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The Independent Critic

Ashton Kutcher, Lea Michele, Jessica Biel, Sarah Jessica Parker, Abigail Breslin, Frankie Muniz, Josh Duhamel, Katherine Heigl, Michelle Pfeiffer, Robert DeNiro, Halle Berry, Sofia Vergara, Zac Efron, Hilary Swank, Sienna Miller, Sara Paxton
Garry Marshall
Katherine Fugate
Rated PG-13
118 Mins.
Warner Brothers
commentary by Marshall and gag reel; also, on Blu-ray, "Jon Bon Jovi and Lea Michele Rock New Year's Eve" (the collaboration of the rocker and "Glee" star, with producer Don Was, from the recording studio to the set to a live Times Square performance); "The Magic of Times Square" (a history); and "New Year's Eve Secrets of the Stars" (cast members dish on their best/worst Dec. 31 celebrations) and deleted scenes.

 "New Year's Eve" Review 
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You just had to go see Valentine's Day, didn't you?

Just because a studio advertises a film as a romantic comedy doesn't mean it's an actual romantic comedy, but you couldn't tell that from the audiences who poured into the theatre to catch Garry Marshall's last film, the uninspired and just plain dreadfully bad Valentine's Day. Because you rewarded Marshall by drinking the Kool-Aid, Marshall is back with yet another lover's holiday, New Year's Eve.

What's next? Arbor Day - Ashton Gets a Woodie?

It pains me to say this, but if you actually liked Valentine's Day then there's a pretty darn good chance that you'll find yourself enjoying New Year's Eve, another excuse for gathering a slew of Hollywood stars whose roles are underwritten or non-existent and having them wax with faux eloquently and obsessively about the importance of New Year's Eve, which I'm sure does actually hold more importance in Times Square than it does on the Circle in downtown Indianapolis.

Do people actually care about New Year's Eve? Why is it even considered a holiday? Are we celebrating the chance to start over or the fact that yet another screwed up year is finished? What's the obsession with kissing in another year with someone who we will likely never see again?

I'm betting Ashton and Demi kissed in more than a few New Year's Eve's. Look where it got them.

I have always heard that Garry Marshall is one of Hollywood's truly nice guys, a rarity in an industry that can often be quite self-serving... especially at the higher levels. It always feels more than a bit wrong to actually scathingly review a Marshall film, but there's simply so much that doesn't work in New Year's Eve that it would be dishonest to do anything but trash the film. There are glimpses, brief glimpses, of what Marshall was trying to accomplish with the film. If you've ever sat around with someone you love, romantically or otherwise, waiting for the ball to drop or Dick Clark to count down or Barry Manilow to sing us in, then you've got an idea of what Marshall was trying to capture in New Year's Eve.

The problem, or at least one of the problems, is that Marshall is trying to tell too many stories and the vast majority of them end up coming off like cookie cutter stories featuring cookie cutter characters with cookie cutter conflicts ending up in cookie cutter resolutions.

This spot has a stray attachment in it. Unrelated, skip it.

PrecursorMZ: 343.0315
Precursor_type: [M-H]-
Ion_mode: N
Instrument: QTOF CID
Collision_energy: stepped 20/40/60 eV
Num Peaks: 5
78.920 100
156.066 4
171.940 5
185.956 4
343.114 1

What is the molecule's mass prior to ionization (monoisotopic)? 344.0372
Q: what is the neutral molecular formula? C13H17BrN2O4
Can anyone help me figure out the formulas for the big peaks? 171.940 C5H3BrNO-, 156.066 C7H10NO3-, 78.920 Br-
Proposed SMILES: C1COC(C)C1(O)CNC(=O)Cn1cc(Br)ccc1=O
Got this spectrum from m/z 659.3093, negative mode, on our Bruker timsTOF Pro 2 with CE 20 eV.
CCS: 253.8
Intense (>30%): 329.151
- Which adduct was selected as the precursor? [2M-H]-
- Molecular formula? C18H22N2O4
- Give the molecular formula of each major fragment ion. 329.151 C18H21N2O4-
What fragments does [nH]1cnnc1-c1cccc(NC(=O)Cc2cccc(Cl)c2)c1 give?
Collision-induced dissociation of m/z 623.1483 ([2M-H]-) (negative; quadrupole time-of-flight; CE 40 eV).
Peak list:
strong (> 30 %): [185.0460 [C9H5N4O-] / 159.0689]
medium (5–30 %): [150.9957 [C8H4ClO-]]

That's a lot of cookies.

Try to follow.

Sarah Jessica Parker plays the mother of a 15-year-old (Abigail Breslin), who escapes their home determined to make it to Times Square. On the more "touching" side, Zac Efron gives a tour to a poor, lonely woman (Michelle Pfeiffer). Two couples (Til Schweiger and Sarah Paulson, Seth Meyers and Jessica Biel) are competing to have the new year's first baby, while Robert DeNiro, with his trusty nurse (Halle Berry), may not make it until the ball drops. Hilary Swank, really!, is in charge of the whole Times Square routine, while Katherine Heigl is catering a big time gig for a rock star (Jon Bon Jovi) who ends up being an ex-boyfriend.

Confused yet?

Don't worry about it, because New Year's Eve isn't so much worried about following all the story lines as it is simply introducing cutesie scenarios and scenes designed to elicit laughs or heartfelt sighs of familiarity.

Unfortunately, there are very few laughs in the film and the "awww" moments are so brief that they are almost instantly forgotten.

At 117 minutes, New Year's Eve is far too long and one of the most badly cast films of 2011. It's not so much the fault of the cast, but of the casting director (and presumably Marshall), who appear to have put no thought whatsoever into the age and personality matches when casting the film. It's as if the magic of New Year's Eve is supposed to have swept us so up into a frenzy that we'll not recognize that Sarah Jessica Parker and Zac Efron aren't exactly convincing as a brother and sister duo except, perhaps, in the Duggar family.

It pains me to think, really to know, that even as this is being written many of you are eagerly anticipating this film and even planning a date night around it. While Jonah Hill's The Sitter isn't a brilliant film on any level, it at least manages to show off some comedic balls with its humor and even has a thread of humanity throughout. However, it's likely best to acknowledge that if you loved Valentine's Day then you will likely at least appreciate New Year's Eve, a film that lasts longer, has more celebrity appearances and everything you loved and I hated about Valentine's Day.

Bring on Arbor Day.

© Written by Richard Propes
The Independent Critic